Three staffers lauded for saving life of Hesed House resident
By Denise Crosby email@example.com February 19, 2014 4:08PM
From left, Jim Bardusk, Tom Zimmerman and Cheryl Kane show off their "Hesed Hearts" they received Wednesday after saving the life of a homeless shelter resident. | Denise Crosby~Sun-Times Media
Updated: February 20, 2014 2:34AM
The morning of Feb. 10 started out as a regular day at Hesed House — with a few things out of the norm that turned the day, well, quite extraordinary.
Residents of the Aurora homeless shelter weren’t supposed to be sitting in the dining area this late, around 7:30, on that frigid morning. But because it was so cold outside, that Monday had been designated as a warming day, and they were allowed to stay at the shelter instead of venturing out.
John, a 60-year-old resident, even had a friend’s house to stay at for the day. So the fact he was sitting at the breakfast table really was out of the norm.
Cheryl Kane probably would not have been there, either. But because of a tuberculosis outbreak over a year ago at the shelter, the Kane County Health Department had assigned her and another nurse to work mornings at Hesed House to monitor the situation.
Jim Bardusk, assistant director of PADS, and Tom Zimmerman, assistant development director, also happened to be in the dining room that Monday morning. And it was Zimmerman who first noticed John seemed to have fallen asleep.
After attempting to nudge him awake, however, it became quickly apparent something more serious was going on.
That’s when Kane, using her 30 years of nursing experience, realized “he had either choked on something or had a heart attack.”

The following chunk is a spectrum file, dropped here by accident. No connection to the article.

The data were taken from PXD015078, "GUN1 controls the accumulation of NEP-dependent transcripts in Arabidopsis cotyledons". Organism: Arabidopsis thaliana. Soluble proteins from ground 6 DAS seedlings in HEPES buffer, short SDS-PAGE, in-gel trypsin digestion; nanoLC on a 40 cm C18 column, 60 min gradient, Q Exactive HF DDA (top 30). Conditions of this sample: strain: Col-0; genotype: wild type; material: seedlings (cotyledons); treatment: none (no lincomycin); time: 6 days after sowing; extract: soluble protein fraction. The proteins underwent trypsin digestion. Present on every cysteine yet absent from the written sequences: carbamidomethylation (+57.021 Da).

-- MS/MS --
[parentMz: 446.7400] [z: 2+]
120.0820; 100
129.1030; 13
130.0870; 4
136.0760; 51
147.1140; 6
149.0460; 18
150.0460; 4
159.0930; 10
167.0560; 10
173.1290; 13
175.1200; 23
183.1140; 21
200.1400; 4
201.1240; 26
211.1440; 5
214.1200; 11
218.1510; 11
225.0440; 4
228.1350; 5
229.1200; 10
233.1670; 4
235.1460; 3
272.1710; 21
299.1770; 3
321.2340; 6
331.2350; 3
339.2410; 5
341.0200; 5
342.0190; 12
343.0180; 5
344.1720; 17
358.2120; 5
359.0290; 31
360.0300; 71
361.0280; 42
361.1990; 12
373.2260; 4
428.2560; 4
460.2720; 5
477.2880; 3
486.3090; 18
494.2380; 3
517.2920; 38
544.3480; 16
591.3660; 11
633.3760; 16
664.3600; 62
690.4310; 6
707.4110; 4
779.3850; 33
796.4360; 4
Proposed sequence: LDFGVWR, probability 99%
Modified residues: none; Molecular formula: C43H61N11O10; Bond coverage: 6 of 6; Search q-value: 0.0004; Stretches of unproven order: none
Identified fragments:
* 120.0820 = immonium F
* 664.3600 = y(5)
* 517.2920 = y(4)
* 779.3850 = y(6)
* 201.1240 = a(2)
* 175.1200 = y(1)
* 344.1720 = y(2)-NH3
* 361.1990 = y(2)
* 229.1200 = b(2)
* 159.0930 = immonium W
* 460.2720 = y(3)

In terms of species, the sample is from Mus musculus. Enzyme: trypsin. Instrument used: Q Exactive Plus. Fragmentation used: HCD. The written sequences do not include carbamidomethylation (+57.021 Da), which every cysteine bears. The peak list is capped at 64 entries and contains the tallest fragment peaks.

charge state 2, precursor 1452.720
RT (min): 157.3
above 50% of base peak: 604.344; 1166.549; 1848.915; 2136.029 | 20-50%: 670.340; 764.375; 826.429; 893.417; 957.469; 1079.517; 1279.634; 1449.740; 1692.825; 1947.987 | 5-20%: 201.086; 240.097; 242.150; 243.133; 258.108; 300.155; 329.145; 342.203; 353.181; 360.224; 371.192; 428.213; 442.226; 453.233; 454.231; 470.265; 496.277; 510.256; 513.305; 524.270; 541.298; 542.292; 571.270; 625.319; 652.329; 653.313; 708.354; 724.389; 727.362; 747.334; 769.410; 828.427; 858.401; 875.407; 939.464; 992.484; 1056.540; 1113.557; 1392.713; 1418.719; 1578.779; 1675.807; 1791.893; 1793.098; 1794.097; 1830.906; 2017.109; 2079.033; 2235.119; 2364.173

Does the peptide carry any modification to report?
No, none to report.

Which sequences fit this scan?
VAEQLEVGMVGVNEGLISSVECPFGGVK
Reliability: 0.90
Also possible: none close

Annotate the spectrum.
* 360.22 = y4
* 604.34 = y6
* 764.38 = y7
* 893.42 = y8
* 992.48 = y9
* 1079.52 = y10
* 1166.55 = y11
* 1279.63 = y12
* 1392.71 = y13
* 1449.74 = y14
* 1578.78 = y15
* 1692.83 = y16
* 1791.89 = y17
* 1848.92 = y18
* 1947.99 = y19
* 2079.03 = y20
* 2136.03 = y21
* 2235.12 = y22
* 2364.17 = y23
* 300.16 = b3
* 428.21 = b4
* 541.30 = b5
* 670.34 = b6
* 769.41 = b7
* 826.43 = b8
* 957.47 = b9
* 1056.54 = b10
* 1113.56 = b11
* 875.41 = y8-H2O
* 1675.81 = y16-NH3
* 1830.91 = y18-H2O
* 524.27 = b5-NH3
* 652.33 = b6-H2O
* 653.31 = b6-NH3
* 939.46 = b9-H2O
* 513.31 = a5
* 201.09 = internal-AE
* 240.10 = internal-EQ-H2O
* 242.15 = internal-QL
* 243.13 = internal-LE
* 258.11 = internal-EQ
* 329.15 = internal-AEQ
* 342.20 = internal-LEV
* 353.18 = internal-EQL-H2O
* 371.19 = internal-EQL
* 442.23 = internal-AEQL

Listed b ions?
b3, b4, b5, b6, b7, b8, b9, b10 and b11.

Finding no pulse, Kane immediately began compressions, trying to oxygenate the dying man’s body. Meanwhile, Bardusk called 911 and continued talking to the dispatcher, while also directing traffic and clearing the room. And Zimmerman ran to get the Automated External Defibrillator (AED) on the wall in the kitchen … and fired it up.
It took two shocks to John’s body, and finally a slight pulse was detected. All three recall no panic, although 23-year-old Bardusk admitted being “a little scared.”
After all, “you don’t see this every day,” he added, “or in a lifetime, for that matter.”
The trio of everyday heroes continued doing what needed to be done to keep John alive.
“We were not going to give up,” said Zimmerman, whose thoughts were echoed by the other two.
Later, paramedics, who worked on John for half an hour, told Hesed House officials the patient had flatlined three times. And his prognosis did not look good even after he arrived at Presence Mercy Medical Center in Aurora.
But this extraordinary day has a happy ending. John not only survived, the thankful staffers were able to visit him several times in the hospital.
“And he looked better than I’d ever seen him,” said Zimmerman, a large smile spreading across his face.
John is scheduled to be released from the hospital on Wednesday. After building his health back up again, he will undergo quadruple bypass surgery in the near future.
Another extraordinary piece of timing, noted Hesed House Executive Director Michael Cobb, as of Jan. 1, John has insurance through the Affordable Care Act.
Sometimes fate, and faith, really is all about timing. Says Kane, “God puts people in the right place at the right time.”
On Wednesday, the Hesed House dining room was again filled with all sorts of excitement. This time, residents and employees gathered before lunch to laud Kane, Zimmerman and Bardusk for their life-saving actions.
“We celebrate these three,” said Cobb, “because they are the heart that is behind the mission at Hesed House: to fight for those who can’t fight for themselves.”
When it was Kane’s turn to talk, she turned the tables on the residents, and gave thanks to all of them.
“It is truly a blessing and an honor to be here every day,” she said, her voice heavy with emotion.
“We have never had an assignment or job we have enjoyed more in our nursing careers … than coming here and meeting all you wonderful folks.”